Hochschild chronicles the life of Rose Pastor Stokes, a Jewish immigrant who toiled in a cigar factory under deplorable working conditions, all the while dreaming of a better life. As a hobby, she wrote for a small socialist newspaper, the New York Call, and would eventually go on to write for The Masses and The Century Magazine. Following an assignment to interview a very rich man, James Graham Phelps Stokes, she married him a few years later. He found her enthusiasm for social change enticing until he eventually didn’t. But this didn’t deter Rose from her lifelong pursuit of justice for the working poor.
Born Raisel Wieslander in 1879, she felt the miserable sting of antisemitism growing up in imperial Russia, in what is now the far northeastern corner of Poland. Hochschild describes the prejudice she experienced and the mark it left on her:
Poles and Jews […] had long been the officially sanctioned scapegoats for all the ills of the creaky realm of the Romanovs, with its corrupt and inefficient bureaucracy. Famine deaths? Jewish grain dealers hoarding all the wheat. Debt? Jewish moneylenders. Disease? Spread by the Jews, of course. Defeats on the battlefield? The Jews were spying for the enemy.
Rose learned early the stigma of being continually painted as traitorous and somehow tainted. Her arrival in the United States brought new and unexpected hardships. After settling with her family in Cleveland, she was forced, at age 11, to take the job at the cigar factory to help support her five siblings. Her father began to drink heavily and eventually abandoned all of them. But there was something unsinkable about Stokes’s life force that Hochschild never really explains satisfactorily. She always loved writing and reading, publishing a few poems while still a very young girl. She grew increasingly attracted to the left-wing movements swirling around her, and she became a fervent advocate for labor rights and women’s rights, including the right to birth control. She took part in the 1909 Shirtwaist Strike and often participated in meetings and rallies with Margaret Sanger, Emma Goldman, and other luminaries of the early 20th-century left.
Her husband was her close ally for many years, seeming not to perceive the inherent contradiction between the privileged life he led and the socialist rhetoric that, for a time, titillated him. After his father’s death, however, he was drawn back into the world of his origins and Rose’s rhetoric began to embarrass him. After they parted, she remained entrenched in the socialist movement, enamored with the noble ideas it put forth:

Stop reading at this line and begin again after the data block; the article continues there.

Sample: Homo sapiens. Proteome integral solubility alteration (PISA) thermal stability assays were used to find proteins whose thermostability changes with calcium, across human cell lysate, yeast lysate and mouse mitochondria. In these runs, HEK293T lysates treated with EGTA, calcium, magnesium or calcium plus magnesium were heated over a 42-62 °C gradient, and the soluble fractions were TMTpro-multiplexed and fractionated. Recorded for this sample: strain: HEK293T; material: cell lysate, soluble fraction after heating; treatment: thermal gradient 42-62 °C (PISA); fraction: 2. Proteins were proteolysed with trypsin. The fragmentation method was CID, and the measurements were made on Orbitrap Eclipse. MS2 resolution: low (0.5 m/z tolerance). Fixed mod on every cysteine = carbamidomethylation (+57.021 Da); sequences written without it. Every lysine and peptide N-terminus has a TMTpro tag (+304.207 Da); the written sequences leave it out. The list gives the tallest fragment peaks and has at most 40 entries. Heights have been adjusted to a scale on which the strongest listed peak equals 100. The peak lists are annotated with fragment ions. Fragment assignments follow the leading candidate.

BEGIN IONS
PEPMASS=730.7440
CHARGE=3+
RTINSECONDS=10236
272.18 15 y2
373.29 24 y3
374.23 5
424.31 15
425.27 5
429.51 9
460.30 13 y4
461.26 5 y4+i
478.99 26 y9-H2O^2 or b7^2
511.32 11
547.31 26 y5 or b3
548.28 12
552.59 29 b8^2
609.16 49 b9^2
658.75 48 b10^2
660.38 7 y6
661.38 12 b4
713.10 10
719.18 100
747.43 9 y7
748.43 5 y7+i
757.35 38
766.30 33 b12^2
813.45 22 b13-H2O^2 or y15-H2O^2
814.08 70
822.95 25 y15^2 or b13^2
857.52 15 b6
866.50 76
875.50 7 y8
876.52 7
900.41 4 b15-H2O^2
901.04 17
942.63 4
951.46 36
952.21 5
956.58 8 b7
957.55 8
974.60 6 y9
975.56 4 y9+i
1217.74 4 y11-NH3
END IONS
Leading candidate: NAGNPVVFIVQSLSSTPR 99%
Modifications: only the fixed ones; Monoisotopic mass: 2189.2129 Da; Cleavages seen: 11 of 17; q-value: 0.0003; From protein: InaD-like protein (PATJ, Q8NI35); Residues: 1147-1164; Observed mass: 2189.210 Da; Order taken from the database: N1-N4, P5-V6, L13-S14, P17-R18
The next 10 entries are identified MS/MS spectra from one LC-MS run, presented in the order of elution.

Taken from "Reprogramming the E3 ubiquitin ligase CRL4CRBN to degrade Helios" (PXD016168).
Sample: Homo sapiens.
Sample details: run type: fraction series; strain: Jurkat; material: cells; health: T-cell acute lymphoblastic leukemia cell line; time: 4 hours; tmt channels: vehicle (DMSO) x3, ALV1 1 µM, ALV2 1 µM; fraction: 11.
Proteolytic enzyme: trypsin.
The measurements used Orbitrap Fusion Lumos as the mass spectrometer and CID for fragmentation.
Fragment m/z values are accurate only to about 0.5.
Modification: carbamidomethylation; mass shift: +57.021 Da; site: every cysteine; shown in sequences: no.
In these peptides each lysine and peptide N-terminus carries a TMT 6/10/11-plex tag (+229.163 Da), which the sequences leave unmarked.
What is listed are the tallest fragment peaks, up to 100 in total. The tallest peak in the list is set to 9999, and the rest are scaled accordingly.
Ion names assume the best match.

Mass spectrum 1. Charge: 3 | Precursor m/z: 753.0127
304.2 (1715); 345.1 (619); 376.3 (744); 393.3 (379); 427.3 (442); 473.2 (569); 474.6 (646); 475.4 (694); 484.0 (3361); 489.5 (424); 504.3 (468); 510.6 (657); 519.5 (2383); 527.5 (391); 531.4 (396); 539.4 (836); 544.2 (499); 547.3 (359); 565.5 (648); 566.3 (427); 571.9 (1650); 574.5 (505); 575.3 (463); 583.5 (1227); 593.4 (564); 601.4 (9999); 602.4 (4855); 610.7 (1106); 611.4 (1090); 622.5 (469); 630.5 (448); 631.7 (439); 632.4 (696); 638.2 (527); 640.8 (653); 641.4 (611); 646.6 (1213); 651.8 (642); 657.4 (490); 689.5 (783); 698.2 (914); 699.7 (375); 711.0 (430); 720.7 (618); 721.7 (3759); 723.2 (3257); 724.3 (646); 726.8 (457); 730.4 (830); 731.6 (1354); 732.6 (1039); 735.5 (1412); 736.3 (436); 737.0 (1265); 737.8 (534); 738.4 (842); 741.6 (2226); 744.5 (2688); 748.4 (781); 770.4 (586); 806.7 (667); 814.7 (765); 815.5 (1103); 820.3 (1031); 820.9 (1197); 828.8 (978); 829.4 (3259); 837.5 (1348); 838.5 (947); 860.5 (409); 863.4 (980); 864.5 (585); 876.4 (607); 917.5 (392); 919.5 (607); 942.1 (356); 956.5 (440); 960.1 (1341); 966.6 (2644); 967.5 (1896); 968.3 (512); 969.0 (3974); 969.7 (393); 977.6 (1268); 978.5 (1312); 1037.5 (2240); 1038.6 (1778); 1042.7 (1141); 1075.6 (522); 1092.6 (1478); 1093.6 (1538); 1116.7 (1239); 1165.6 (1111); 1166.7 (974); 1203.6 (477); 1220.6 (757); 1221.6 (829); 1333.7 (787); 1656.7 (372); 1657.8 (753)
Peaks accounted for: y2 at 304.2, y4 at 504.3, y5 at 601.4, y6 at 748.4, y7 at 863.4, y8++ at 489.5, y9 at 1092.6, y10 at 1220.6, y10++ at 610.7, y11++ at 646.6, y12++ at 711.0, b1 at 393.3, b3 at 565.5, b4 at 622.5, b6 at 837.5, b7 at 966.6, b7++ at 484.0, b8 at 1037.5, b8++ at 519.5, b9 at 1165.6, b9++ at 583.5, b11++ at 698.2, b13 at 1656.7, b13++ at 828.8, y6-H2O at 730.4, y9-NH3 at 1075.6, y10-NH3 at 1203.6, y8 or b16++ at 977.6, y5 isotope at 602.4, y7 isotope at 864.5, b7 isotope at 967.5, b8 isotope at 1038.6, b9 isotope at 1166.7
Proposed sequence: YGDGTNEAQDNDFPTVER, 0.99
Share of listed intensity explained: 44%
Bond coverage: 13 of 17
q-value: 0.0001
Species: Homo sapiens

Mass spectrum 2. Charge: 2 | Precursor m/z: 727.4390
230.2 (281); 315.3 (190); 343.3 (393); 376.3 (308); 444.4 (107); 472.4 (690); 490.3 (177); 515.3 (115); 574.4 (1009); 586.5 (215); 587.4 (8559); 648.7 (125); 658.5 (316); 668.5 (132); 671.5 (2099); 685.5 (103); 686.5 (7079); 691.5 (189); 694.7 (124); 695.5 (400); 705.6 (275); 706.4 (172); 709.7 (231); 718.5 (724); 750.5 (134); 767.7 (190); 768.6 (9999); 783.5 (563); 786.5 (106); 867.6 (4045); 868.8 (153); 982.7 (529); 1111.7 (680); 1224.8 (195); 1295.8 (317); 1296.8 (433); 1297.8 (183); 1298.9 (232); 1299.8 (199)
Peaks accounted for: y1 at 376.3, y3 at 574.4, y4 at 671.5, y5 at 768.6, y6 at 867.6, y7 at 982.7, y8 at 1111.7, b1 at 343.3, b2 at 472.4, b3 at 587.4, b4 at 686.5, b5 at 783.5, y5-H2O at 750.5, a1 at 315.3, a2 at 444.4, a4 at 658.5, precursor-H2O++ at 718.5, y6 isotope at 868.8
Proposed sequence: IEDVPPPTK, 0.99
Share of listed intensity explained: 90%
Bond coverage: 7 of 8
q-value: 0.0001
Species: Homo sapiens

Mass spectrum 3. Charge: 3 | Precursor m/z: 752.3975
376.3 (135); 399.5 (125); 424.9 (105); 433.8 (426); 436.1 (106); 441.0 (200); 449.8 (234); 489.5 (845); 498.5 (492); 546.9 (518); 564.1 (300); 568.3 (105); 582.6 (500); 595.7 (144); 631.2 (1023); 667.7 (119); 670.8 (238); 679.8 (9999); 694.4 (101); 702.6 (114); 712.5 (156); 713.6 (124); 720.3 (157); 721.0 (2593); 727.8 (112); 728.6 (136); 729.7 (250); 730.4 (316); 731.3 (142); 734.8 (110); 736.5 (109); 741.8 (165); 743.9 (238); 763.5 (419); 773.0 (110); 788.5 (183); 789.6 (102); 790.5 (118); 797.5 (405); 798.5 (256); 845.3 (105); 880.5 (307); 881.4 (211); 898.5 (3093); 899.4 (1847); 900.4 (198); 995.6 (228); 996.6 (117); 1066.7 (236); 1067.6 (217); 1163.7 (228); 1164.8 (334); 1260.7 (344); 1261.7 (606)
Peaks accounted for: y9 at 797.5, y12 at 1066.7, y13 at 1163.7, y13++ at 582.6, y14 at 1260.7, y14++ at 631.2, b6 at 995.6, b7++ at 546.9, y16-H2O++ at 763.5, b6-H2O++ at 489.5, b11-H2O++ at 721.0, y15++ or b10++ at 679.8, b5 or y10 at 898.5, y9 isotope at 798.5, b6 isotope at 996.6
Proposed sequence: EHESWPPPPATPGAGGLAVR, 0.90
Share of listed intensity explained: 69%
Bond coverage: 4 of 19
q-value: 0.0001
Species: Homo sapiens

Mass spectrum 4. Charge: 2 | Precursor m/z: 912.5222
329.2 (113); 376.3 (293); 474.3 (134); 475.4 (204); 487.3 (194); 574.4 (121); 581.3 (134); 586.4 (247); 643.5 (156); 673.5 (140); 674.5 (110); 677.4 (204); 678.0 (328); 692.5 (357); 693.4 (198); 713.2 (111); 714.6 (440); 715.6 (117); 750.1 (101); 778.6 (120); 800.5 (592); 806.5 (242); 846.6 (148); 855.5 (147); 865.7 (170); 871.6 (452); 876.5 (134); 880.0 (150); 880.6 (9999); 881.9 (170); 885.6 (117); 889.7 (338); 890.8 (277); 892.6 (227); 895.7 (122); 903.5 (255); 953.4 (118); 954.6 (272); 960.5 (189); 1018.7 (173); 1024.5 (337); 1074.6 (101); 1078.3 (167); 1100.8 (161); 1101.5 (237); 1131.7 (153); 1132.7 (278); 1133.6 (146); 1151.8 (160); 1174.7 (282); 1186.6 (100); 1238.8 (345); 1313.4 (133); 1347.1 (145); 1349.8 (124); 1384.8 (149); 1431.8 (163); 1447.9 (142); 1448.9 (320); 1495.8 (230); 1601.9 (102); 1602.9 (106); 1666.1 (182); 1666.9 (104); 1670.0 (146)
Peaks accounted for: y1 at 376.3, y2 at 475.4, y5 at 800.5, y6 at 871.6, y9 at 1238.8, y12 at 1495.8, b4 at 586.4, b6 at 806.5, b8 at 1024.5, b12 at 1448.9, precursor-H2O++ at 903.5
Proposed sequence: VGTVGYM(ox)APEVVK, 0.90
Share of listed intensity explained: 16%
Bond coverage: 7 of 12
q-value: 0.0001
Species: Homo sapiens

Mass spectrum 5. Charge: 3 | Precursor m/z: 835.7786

A place where the people would own and control the economy[,] […] no more concentration of wealth at the top[,] […] equality for women and people of all races[,] […] labor unions would set fair and safe labor conditions[,] […] generous pensions, care for the elderly, free kindergartens, […] solidarity among workers.
She continued writing about labor issues and political events throughout her life while also working as a translator of Yiddish poetry. But of her many gifts, it was her speeches that were most memorable — they were inspirational and incendiary. Hochschild describes how crowds were overwhelmed by “[h]er clouds of red-brown curly hair,” which “shook loose as she spoke forming a lovely frame for her large expressive brown eyes and her clear-cut cameo-like features.” Her activism led her to be prosecuted, during World War I, under the Espionage Act, though the case was successfully appealed and eventually dismissed. In 1919, she helped to found the Communist Party of America and worked tirelessly on its behalf up until her premature death from breast cancer in 1933.
Unlike Hochschild, who sticks to a traditional narrative path in his handling of Rose’s biography, John Loughery and Blythe Randolph veer off the map, sometimes with an excess of abandon, in trying to understand the complexities of Dorothy Day. By definition, she was a contradiction in terms: an Orthodox Catholic and a political radical. Born in 1897 in Brooklyn to a solidly middle-class family, she moved as a child to San Francisco, just in time to experience the 1906 earthquake. Like Rose, Day was an avid reader from an early age, being drawn into left-wing causes by the writings of Jack London and Maxim Gorky. She grew skeptical of the affluence she saw around her, believing it corrupted people’s souls. Dorothy had a wild bohemian youth, with many lovers, an illicit abortion, and an out-of-wedlock child, and she began to drink heavily while struggling to establish herself as a writer. Like Rose, she became involved in activist movements, and was arrested in 1917 during a march for women’s suffrage at the White House.